Elegant architecture, defined by curling ironwork, and sturdy, moss-entangled live oaks surround you as you stroll the parks and streets of Savannah. A walk in Georgia’s oldest city feels like a date with grandma and grandpa, doting with hospitality and smelling like barbeque and peach cobbler. It’s impossible to escape the historic significance of the colonial town, so y’all might as well embrace it.
Savannah began in 1733 when General James Oglethorpe landed a ship of British passengers along the Savannah River. You’ll notice a sense of organization in the historic district as this was America’s first planned city. Peace reigned as Oglethorpe befriended local Native Americans, but soon an enemy from the colonists’ own heritage presented itself: the British crown lay siege to the town during the American Revolution. In the following years, it found success in cotton and rice, only to face hardship again during the Civil War as the economy crumbled. The Great Depression was not gracious either. Now landmarks, houses, museums, churches and ghost tours tell its stories and the stories of its African American residents.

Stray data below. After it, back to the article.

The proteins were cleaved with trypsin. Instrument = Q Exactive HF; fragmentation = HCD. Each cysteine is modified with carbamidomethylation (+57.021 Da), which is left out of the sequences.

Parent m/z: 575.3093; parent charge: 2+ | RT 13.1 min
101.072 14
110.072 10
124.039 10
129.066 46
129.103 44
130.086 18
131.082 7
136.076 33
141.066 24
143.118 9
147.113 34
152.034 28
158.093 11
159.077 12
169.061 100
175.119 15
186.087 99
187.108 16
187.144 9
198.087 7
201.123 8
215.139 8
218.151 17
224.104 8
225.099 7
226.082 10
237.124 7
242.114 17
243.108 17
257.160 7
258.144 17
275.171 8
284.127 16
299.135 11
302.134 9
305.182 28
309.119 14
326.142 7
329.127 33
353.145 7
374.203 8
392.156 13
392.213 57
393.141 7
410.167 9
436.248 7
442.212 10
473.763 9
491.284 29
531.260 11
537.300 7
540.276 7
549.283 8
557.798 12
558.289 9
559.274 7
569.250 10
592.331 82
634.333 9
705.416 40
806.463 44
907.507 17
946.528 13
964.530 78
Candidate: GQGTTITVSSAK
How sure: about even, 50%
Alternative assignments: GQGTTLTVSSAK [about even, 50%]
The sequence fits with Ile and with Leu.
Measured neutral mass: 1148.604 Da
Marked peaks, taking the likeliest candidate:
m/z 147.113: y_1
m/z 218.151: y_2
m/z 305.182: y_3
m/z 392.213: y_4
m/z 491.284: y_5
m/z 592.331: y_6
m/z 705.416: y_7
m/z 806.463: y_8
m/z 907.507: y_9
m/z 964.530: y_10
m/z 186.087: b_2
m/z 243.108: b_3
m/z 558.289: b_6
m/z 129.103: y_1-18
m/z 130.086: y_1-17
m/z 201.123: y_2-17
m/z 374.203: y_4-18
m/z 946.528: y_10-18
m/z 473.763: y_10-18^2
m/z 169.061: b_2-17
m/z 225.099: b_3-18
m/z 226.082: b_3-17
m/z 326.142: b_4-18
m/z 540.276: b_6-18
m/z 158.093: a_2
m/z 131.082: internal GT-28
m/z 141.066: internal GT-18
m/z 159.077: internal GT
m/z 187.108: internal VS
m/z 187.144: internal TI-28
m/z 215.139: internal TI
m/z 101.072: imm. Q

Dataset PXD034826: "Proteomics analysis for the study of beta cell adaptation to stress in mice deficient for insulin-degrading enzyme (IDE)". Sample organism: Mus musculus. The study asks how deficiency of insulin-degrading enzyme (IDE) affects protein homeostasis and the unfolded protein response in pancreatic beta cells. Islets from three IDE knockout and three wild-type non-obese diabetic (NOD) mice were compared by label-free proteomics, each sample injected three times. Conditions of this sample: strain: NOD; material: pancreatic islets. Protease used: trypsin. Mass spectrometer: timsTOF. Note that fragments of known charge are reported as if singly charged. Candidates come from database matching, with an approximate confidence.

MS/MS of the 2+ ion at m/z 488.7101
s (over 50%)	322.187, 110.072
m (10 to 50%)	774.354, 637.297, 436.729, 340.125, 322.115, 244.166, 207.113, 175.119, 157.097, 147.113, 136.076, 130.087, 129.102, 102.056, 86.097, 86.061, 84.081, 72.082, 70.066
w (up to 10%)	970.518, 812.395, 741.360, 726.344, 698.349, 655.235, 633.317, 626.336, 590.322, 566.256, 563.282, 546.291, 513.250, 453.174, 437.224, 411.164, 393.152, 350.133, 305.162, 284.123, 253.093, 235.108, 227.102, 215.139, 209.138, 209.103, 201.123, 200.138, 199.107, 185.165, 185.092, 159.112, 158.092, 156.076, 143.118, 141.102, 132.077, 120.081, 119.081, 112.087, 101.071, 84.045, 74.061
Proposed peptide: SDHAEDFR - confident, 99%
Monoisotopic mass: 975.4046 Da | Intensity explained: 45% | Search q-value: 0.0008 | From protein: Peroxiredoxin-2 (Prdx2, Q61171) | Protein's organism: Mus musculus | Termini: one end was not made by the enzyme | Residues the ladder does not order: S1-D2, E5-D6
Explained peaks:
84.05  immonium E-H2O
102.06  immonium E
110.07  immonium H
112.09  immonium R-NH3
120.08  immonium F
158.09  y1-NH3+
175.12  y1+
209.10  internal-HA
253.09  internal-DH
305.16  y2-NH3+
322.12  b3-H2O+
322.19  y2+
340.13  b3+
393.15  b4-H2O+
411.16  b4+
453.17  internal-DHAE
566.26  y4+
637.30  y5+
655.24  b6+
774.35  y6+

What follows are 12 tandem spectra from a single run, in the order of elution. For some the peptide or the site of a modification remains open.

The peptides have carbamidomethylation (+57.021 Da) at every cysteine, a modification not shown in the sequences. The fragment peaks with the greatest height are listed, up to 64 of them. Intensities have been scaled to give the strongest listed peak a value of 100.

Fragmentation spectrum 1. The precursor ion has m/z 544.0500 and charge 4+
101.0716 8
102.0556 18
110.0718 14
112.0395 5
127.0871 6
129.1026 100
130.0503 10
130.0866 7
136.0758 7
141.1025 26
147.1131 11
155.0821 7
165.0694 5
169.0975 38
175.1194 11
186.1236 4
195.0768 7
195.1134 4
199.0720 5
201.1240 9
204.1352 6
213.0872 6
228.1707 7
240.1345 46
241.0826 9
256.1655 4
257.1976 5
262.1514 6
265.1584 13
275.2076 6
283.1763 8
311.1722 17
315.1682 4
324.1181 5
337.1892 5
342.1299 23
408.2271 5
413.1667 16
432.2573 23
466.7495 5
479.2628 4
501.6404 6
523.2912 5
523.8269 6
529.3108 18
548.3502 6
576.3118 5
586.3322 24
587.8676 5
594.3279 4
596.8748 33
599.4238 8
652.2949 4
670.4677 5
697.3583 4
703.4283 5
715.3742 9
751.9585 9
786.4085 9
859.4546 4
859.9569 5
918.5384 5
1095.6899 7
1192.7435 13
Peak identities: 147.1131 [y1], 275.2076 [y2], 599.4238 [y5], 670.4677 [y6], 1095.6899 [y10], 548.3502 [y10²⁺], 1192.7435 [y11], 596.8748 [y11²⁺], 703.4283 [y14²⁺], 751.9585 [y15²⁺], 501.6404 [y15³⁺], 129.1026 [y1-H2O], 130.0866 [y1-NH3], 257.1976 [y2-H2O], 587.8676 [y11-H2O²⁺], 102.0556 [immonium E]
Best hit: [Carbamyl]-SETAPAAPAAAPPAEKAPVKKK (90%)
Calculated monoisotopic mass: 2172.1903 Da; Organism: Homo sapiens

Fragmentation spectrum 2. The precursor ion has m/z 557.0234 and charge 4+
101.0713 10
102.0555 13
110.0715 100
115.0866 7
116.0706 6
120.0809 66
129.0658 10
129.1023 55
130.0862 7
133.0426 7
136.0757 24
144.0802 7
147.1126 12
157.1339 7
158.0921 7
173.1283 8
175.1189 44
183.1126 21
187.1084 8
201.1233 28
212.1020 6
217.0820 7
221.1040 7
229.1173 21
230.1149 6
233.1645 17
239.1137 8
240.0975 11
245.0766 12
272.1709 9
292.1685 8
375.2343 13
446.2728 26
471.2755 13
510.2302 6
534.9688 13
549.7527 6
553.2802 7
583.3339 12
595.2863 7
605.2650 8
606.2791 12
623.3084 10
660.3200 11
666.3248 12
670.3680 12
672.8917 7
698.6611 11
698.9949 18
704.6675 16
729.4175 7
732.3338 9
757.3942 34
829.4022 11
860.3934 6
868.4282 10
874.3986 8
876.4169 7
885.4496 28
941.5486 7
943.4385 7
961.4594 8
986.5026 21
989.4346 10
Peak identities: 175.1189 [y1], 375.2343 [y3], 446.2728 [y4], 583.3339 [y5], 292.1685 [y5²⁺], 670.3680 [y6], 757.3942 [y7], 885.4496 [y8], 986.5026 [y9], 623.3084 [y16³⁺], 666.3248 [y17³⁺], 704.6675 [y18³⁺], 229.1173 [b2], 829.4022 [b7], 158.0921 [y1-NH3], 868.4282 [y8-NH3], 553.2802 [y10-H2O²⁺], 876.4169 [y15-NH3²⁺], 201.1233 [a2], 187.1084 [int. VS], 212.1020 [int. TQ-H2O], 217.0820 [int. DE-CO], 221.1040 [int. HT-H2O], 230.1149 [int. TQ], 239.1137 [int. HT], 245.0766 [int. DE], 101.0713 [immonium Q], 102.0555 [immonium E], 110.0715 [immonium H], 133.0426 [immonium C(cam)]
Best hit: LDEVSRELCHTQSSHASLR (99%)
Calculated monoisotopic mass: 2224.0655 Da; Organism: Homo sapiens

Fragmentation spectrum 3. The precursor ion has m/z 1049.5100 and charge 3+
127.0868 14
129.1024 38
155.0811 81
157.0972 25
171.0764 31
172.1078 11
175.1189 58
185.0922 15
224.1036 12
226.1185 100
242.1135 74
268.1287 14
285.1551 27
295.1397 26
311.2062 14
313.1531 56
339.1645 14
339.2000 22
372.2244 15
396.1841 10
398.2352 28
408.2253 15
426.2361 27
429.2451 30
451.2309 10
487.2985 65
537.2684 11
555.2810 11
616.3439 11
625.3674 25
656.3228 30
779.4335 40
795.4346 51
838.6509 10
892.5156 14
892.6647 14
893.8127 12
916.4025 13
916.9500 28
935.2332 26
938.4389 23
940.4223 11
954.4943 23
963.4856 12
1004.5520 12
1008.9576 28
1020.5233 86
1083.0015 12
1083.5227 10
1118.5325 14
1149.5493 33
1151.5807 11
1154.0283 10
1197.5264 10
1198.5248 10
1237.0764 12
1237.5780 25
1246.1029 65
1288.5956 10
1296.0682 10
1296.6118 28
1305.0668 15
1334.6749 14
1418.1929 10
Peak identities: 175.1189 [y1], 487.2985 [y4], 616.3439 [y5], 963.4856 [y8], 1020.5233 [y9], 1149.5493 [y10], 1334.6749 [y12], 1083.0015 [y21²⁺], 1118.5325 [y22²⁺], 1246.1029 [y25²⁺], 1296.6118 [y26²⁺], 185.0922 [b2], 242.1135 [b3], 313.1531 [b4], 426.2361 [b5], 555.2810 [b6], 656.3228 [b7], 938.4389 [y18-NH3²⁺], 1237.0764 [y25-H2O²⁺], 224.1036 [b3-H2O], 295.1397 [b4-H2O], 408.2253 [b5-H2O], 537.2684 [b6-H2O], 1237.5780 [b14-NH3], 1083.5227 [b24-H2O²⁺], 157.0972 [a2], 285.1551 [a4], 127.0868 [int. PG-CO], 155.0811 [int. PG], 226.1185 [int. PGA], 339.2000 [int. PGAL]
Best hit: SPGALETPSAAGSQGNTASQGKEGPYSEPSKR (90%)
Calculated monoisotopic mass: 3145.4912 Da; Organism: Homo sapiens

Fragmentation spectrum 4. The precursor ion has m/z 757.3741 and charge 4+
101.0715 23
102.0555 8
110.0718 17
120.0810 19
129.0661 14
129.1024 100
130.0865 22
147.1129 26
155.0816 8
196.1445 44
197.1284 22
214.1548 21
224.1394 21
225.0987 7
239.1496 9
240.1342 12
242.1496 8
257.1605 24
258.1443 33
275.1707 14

As you tour Fort Pulaski National Monument and Georgia’s oldest school for African Americans, the Beach Institute, this history will come alive. Yet the living Savannah is equally fascinating and not to be missed. Savannah College of Art and Design and numerous art museums color Savannah as organic, southern and international restaurants flavor it with comfort food and fresh dishes. Partying is anything but passé here. Grab a “go cup” and hop around downtown; the open-container laws are lenient. During the day, the same space is perfect for shopping for antiques, souvenirs, name brand clothing, artwork and home goods. Head east from the Hostess City of the South to the barrier island of Tybee Island for beach time, bird watching, seafood and water sports. If you’re obsessed with the modern South, then renting Paula Deen’s island vacation house might be an irresistible proposition!